ROBERTS: Yes, I've sort of watched a few of the previous crashes and crypto always comes back stronger than before, and crypto is going to
survive this, too. But this is probably the worst blow ever because this time around, you know, crypto is really mainstream. It was just coming to
I mean, Sam Bankman-Fried was supposed to be the guy who is going to get legislation in Washington to really help the industry thrive in the US, so
his reputation is a catastrophe. Financially, we haven't seen the last bit of the dominoes that are going to fall. But I've covered crypto closely and
unfortunately, people who casually watch it like will point to things like this and say, oh, it's all a scam. I told you so, it's a Ponzi scheme. This
was a Ponzi scheme.
But I did reporting. I mean, so many smart people, good entrepreneurs building really neat technology around blockchain and Web 3, and you know,
I think blockchain can change the world, but this has set it back a couple of years.
SOLOMON: So what's the takeaway do you think for investors who maybe lost a lot of money here, but still believe in crypto? What's the takeaway here
in terms of moving forward, how to invest perhaps differently?
ROBERTS: Well, I mean, you know, crypto has always been a speculative asset. So are going to see these people selling their house to buy Bitcoin,
that's never a good idea. I mean, I think, the advice I have is, if you're interested, you can put up to five percent of your wealth in it, no more
than you can lose.
But this time around, just be really careful who you give your money, and the original like old school, Bitcoin people would say something, not your
keys, not your coins, because crypto is something you can control and be your own bank for. When you trust a third-party entity, like in this case,
FTX, they can steal it from you.
So if you're really hardcore about your privacy and your crypto just hold it yourself. It's kind of the crypto equivalent of like having your own
vault and protecting it. And otherwise, I mean, I think Coinbase is still safe, you know, they've got real reserves. But you know, anything else out
there, just be careful.
SOLOMON: Jeff John Roberts, thank you. Appreciate the expertise and the insight.
ROBERTS: Thank you so much.
SOLOMON: Big questions are once again being asked about the future of crypto regulation. Speaking to Julia Chatterley earlier Hester Peirce, one
of five commissioners that the US Securities and Exchange Commission said that the FTX collapse should help accelerate reforms. Listen.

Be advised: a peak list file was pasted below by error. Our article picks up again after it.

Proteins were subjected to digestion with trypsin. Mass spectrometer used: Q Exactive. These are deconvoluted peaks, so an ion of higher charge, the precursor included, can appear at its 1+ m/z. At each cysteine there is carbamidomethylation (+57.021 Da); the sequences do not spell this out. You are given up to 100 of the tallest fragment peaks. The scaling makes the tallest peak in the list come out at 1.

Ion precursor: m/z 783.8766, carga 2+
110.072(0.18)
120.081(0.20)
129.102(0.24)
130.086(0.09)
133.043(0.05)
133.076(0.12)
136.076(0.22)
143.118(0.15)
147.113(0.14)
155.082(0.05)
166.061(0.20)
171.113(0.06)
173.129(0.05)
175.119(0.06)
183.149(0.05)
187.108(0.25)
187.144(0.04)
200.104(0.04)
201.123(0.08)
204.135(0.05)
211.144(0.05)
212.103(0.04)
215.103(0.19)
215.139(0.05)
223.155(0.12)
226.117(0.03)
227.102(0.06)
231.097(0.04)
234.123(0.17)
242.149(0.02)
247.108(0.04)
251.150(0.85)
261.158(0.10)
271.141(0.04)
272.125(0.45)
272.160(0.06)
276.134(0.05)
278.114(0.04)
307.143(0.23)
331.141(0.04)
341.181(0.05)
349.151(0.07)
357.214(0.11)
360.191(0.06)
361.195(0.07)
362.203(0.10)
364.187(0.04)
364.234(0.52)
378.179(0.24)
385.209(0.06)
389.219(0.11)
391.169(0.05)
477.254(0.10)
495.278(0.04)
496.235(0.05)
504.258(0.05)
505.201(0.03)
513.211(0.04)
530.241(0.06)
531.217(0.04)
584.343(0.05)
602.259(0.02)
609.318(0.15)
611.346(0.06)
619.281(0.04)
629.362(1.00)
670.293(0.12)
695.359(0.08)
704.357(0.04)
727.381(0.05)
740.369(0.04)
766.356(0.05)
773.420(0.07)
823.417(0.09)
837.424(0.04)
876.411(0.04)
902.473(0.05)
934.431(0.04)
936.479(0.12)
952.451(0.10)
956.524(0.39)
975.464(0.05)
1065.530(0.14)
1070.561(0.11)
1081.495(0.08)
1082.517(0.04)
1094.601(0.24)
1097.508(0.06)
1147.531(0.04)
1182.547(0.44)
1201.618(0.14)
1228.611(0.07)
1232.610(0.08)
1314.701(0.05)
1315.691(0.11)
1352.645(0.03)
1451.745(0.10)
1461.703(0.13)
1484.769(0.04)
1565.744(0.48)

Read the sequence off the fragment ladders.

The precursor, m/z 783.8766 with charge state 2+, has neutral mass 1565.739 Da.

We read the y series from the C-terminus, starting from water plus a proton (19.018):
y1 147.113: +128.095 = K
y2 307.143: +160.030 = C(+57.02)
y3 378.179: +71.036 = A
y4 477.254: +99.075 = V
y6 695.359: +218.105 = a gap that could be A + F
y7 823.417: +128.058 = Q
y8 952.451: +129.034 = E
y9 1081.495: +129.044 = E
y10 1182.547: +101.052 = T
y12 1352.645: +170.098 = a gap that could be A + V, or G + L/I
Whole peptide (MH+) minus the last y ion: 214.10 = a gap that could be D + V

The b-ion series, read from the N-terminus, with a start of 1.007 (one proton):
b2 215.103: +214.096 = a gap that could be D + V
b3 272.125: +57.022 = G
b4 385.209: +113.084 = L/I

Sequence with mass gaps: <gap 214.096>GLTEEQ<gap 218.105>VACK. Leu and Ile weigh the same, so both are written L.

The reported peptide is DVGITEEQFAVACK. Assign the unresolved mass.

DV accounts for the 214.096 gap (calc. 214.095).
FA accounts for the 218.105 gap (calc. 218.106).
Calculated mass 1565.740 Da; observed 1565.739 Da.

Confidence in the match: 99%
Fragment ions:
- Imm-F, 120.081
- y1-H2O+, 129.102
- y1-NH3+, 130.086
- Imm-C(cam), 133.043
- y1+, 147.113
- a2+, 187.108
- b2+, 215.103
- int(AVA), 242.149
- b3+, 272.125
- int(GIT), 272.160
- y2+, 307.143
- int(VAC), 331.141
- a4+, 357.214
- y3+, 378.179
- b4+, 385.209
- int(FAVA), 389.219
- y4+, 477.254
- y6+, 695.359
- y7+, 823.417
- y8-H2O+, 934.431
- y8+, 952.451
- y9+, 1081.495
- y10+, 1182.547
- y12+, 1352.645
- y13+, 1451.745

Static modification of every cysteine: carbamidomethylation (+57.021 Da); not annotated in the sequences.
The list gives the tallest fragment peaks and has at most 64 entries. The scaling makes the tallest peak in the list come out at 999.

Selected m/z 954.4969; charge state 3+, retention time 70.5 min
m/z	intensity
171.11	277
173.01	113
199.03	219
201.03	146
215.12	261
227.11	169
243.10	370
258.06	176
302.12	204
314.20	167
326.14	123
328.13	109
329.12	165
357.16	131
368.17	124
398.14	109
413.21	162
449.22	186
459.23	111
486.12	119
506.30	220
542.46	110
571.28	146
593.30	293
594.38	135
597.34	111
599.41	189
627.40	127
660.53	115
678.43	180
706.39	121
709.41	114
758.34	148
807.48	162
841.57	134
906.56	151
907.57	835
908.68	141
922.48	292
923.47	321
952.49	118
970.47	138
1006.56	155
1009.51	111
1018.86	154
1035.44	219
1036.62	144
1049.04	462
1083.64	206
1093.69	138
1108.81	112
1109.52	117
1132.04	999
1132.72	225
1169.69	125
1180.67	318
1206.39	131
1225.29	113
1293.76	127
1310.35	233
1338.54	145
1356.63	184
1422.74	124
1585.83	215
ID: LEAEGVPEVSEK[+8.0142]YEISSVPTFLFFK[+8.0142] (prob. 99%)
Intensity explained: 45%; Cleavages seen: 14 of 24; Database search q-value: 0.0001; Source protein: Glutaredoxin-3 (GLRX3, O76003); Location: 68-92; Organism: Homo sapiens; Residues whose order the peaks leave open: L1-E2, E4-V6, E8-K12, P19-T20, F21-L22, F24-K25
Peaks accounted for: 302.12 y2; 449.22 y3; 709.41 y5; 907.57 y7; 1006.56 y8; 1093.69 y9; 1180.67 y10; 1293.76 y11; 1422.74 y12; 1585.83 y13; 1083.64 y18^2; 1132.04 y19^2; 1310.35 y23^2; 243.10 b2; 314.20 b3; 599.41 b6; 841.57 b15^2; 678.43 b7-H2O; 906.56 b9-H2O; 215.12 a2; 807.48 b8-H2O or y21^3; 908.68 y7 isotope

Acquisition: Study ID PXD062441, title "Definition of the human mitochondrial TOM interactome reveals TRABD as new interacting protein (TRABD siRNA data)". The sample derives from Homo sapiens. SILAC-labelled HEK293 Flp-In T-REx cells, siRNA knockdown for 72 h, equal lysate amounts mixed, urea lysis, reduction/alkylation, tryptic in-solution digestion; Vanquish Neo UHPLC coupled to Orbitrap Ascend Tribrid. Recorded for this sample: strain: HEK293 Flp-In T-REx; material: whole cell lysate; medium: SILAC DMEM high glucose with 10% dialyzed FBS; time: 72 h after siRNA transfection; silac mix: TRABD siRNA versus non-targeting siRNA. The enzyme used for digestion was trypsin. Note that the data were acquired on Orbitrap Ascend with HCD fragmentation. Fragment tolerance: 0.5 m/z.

(BEGIN VIDEO CLIP)
HESTER PEIRCE, US SEC COMMISSIONER: These are rules that we should have been writing years ago. And so if we can turn our attention to doing that
now, that's a good thing.
There are a couple of things, though, to worry about and one is that in the wake of something bad happening, it is often very tempting to craft
regulations just based on what you just saw. And second, you know, rushing to regulation can mean that you don't get the public input that you need to
develop good regulation.
So I think we need to turn our attention to it, work on it, get the broad public input that we need.
SOLOMON: And it has been an autumn of discontent for the tech sector. But there is one bright spot.
After major cutbacks during the pandemic, Airbnb's CEO, Brian Chesky told CNN this morning that his company is bucking the trend and hiring.
(BEGIN VIDEO CLIP)
BRIAN CHESKY, CEO, AIRBNB: Two-and-a-half years ago, we lost 80 percent of our business in eight weeks. People were predicting we were going to go
out of business. We did a layoff back then.
POPPY HARLOW, CNN ANCHOR: You had to lay off 25 percent.
CHESKY: Twenty-five percent, and that doesn't even include contractors. Now, when you do a layoff, a lot of people leave after the layoff because
they figure like maybe there's opportunities elsewhere. And this is not an -- this is in a much better economy where the people had other options and
people thought a travel company is not the place to be during a pandemic.
So a lot of people left, and we just hunkered down. It was like a thousand of us got in a foxhole, we rebuilt the company from the ground up, and we
stayed really lean. And because we stayed lean, we generate a lot of free cash flow, so we're stepping on the gas, we're not putting on the brakes.
(END VIDEO CLIP)
SOLOMON: Things however, not so rosy at Roku right now. It is the latest tech company to cut jobs announcing plans to lay off 200 employees. The
losses add to the tens of thousands of jobs slash from the sector in recent weeks. That's amid persistent recession fears. It is a stark contrast to
the tightness we're seeing elsewhere in the US labor market, Vanessa Yurkevich has the story.
VANESSA YURKEVICH, CNN BUSINESS AND POLITICS CORRESPONDENT (voice over): In three weeks, the tech industry lost tens of thousands of jobs, historic
layoffs at Twitter, Meta, Lyft, and Amazon.
Layoffs.FYI, a crowdsource layoff tracking site puts it at more than 35,000 layoffs so far this month.